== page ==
REU Site: Biogeochemical Educational Experiences
South Africa (BEE-SA)

This Research Experience for Undergraduates (REU) program was funded by the National Science Foundation (NSF) and took place in the summers of 2003 and 2004 in South Africa. The REU site for Biogeochemical Educational Experiences-South Africa (BEE-SA) was led by the University of Tennessee, under the direction of Dr. Susan M. Pfiffner and Ms. Kim Davis for college undergraduates in the fields of Earth and Biological Sciences, Environmental Sciences, and Engineering. They are directing the program and coordinating with their South African hosts, Drs. Esta van Heerden and Derek Litthauer, at the University of the Free State (UOFS), and with Dr. T.C. Onstott, director of the LExEn field laboratory led by Princeton University. Seven students attended in 2003 and eleven students attended the 2004 REU.  These undergraduate students were majoring in geosciences, chemistry, and microbiology, and spent seven weeks working on research projects with several mentors. The students experienced interdisciplinary research and learned first-hand how research is done in the field at South African mines. Laboratory facilities were located at UOFS. The U.S students that participated in the 2003 REU were from Carleton College (MN), Cornell, University of Minnesota, Princeton, South Dakota State University, and Calvin College (MI). The U.S. students that participated in 2004 were from Florida Agricultural and Mecahnical University (FAMU), University of Tulsa, Hampton University, Rhodes College, University of Michigan, Vanderbilt University, Ohio Wesleyan, Oklahoma State University, Iowa State University, and National Taiwan University.  South African participants were from the University of the Free State, Witswatersrand University, University of the North West, and the University of the North.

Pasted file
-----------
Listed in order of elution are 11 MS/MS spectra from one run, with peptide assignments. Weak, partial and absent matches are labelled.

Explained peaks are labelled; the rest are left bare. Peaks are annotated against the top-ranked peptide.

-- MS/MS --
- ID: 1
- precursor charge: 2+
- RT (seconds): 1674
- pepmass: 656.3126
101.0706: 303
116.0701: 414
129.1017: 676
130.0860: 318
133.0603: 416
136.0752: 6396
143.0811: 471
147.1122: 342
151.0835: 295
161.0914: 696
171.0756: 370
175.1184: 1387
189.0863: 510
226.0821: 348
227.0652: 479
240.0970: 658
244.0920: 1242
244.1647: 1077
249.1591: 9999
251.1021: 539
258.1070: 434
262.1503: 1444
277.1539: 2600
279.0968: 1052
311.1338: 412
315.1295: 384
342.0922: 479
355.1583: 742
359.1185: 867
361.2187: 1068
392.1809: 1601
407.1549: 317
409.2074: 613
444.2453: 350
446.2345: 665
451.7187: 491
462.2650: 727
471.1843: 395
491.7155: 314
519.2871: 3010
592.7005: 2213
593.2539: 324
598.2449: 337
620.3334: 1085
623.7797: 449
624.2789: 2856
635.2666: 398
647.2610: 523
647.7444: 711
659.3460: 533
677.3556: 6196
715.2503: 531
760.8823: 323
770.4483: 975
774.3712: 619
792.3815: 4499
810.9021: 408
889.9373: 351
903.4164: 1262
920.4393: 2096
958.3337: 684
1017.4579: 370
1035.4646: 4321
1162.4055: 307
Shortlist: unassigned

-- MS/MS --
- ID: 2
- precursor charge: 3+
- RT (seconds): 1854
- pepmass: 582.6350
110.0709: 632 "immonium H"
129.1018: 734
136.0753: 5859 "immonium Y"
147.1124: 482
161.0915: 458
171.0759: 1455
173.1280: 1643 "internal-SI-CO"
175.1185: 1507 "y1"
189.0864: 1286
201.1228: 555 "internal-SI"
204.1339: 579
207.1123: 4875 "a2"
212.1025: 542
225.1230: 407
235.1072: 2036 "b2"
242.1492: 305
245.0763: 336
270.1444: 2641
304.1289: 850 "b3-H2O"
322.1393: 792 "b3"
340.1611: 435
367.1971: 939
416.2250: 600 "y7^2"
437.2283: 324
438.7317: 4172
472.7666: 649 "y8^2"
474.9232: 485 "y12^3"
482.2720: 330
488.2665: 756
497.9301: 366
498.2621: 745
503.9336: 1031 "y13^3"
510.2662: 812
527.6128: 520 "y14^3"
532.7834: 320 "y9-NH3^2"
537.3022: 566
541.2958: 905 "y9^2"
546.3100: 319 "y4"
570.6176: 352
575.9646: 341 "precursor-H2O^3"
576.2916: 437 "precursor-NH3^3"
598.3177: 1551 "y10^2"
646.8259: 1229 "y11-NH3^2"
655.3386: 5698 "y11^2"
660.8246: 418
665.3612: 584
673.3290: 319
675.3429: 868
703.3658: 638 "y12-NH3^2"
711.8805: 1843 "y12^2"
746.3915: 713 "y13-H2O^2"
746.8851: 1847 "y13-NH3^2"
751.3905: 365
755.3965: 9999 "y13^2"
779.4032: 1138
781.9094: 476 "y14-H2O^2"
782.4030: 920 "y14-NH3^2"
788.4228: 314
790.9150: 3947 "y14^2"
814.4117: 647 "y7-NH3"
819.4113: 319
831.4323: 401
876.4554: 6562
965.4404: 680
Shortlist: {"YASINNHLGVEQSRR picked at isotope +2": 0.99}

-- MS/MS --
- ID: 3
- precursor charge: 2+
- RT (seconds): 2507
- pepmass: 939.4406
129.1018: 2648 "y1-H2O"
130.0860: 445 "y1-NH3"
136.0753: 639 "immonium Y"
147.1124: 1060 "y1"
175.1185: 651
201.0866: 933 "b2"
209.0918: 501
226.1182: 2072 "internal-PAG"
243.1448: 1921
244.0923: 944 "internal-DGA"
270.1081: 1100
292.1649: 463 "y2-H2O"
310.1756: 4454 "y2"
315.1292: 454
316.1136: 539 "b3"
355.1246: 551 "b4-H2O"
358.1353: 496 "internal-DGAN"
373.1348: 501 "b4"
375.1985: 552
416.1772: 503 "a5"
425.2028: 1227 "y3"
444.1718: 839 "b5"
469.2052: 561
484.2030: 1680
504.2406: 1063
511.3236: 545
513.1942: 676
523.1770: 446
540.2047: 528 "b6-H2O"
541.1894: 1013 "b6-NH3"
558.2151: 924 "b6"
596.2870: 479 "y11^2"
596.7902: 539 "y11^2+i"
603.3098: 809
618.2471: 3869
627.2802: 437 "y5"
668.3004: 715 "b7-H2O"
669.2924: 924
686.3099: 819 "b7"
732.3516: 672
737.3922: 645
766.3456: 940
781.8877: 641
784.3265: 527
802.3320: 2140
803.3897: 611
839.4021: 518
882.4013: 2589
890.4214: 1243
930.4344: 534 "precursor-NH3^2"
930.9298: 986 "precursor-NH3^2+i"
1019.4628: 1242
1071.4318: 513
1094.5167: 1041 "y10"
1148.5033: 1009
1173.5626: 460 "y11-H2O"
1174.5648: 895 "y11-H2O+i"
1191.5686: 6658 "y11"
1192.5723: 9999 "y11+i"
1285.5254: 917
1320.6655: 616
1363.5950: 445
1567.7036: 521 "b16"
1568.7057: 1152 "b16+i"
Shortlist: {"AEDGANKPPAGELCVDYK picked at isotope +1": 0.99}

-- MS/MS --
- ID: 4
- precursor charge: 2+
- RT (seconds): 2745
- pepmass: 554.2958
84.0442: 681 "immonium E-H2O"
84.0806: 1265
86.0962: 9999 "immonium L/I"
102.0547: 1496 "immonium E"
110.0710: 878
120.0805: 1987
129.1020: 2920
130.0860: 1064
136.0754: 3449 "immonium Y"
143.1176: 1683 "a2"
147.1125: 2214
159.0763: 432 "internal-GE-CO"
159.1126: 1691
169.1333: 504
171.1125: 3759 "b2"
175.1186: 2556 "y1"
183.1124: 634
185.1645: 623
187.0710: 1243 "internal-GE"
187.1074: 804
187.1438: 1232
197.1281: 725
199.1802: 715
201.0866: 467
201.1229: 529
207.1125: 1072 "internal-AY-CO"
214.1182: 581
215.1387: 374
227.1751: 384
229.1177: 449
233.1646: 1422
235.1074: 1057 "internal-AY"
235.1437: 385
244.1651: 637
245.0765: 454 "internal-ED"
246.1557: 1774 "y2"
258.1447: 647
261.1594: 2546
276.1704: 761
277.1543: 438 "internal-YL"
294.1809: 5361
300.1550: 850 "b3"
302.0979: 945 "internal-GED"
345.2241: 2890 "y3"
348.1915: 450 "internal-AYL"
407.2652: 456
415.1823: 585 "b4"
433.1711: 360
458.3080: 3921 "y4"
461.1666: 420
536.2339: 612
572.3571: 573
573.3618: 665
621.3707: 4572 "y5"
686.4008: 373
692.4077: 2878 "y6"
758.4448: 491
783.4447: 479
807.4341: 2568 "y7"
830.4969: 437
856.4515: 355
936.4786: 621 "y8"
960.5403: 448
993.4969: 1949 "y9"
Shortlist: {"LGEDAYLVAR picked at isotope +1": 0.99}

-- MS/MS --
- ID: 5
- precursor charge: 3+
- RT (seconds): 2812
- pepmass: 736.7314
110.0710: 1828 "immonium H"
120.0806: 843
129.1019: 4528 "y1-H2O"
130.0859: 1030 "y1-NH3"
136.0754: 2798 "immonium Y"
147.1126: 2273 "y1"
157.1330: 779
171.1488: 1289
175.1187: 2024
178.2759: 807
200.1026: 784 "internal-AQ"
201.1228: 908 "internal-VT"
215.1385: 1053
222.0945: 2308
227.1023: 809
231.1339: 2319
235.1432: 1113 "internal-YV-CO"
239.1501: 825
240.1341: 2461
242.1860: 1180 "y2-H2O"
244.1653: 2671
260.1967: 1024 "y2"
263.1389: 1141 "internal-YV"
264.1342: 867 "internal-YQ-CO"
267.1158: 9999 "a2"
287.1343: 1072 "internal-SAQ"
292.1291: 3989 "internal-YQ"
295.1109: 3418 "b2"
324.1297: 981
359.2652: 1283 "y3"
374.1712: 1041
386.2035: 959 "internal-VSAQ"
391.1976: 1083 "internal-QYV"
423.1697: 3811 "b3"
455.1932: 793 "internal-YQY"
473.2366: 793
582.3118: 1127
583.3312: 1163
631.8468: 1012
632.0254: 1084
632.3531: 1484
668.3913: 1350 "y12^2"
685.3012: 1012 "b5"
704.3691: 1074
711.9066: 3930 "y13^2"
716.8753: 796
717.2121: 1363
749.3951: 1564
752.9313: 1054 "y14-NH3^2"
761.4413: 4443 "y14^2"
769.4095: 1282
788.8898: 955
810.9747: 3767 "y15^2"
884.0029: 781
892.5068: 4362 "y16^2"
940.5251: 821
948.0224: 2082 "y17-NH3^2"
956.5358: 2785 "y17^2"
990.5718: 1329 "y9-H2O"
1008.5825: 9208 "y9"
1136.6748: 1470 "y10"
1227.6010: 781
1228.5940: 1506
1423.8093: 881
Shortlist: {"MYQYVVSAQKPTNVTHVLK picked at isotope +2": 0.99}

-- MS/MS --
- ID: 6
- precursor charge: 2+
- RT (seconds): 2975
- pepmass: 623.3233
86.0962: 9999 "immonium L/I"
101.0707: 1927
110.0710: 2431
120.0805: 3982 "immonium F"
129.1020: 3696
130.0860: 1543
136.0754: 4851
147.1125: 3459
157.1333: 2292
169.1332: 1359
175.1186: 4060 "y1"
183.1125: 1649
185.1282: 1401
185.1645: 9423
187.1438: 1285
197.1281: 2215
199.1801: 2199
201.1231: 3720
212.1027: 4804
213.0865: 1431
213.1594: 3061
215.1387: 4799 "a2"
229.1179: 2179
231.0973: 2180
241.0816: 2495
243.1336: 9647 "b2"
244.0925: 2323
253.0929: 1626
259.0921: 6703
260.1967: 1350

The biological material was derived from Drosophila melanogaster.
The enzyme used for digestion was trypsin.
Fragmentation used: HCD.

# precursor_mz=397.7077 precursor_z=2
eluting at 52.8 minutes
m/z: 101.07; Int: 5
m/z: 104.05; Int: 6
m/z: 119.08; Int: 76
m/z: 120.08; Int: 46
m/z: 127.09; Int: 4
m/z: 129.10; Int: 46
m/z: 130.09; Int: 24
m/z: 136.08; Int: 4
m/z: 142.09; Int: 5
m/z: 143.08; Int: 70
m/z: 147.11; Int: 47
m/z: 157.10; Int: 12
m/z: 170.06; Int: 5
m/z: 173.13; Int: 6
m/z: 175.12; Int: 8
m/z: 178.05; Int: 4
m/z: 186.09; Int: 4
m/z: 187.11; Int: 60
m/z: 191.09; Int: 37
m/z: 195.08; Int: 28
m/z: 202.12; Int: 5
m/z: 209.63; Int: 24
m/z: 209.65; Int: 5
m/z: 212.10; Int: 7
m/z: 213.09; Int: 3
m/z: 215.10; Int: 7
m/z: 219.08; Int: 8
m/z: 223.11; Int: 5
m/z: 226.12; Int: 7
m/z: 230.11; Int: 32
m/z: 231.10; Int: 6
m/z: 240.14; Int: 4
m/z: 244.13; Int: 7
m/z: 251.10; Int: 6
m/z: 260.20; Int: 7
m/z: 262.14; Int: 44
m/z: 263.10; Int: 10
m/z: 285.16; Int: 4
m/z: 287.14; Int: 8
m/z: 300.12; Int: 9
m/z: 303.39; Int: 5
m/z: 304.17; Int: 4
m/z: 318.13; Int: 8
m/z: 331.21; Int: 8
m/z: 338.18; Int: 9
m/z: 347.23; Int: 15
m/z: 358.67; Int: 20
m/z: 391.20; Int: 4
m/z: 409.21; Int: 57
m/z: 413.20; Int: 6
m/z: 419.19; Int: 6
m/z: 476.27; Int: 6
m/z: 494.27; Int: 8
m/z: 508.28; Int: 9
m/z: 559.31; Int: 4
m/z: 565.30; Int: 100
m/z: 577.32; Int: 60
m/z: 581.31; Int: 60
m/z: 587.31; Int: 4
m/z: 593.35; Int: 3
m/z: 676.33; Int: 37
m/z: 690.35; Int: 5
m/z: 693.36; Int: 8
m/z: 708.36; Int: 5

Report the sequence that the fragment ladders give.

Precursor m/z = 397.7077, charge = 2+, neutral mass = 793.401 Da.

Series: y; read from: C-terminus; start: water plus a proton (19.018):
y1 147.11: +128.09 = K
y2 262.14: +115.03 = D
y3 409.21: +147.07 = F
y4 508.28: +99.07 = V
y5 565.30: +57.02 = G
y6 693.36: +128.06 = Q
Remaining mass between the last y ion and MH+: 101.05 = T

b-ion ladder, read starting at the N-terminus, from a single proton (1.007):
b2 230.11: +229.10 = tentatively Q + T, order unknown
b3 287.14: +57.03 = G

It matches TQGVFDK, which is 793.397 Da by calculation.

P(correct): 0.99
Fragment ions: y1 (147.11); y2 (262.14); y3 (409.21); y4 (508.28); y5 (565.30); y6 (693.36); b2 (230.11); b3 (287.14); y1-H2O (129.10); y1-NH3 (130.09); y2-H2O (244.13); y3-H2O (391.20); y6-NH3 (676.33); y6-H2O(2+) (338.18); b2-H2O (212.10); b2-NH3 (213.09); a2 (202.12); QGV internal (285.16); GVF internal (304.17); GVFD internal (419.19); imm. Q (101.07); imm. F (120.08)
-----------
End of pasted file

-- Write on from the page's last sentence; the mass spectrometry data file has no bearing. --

2003 REU participants collect fissure water flowing from a borehole in the Merrispruit mine in South Africa.

The REU included mini-courses (ranging from 2 days to 2 weeks) covering a range of topics within the interdisciplinary LExEn research program, as well as ethics in science. In addition to lectures, visiting scientist seminars, and laboratory studies, the students received instruction on giving platform and poster presentations and were required to present their research project. During this research experience, time was spent in study, reflection, and speculation regarding the biogeochemical topics under investigation. It was hoped that by engaging students in interdisciplinary research topics, students would realize a positive impact on career decisions, achievement of career goals, and their ability to network with other scientists. The experiences shared with African students, and African faculty, and the collaborations between U.S. and S.A. faculty helped to build a lasting foundation for future collaborative endeavors. The students and mentors were supported by the National Science Foundation, by the Center for Environmental Biotechnology Research Center of Excellence, and the Waste Management Research and Education Institution at the University of Tennessee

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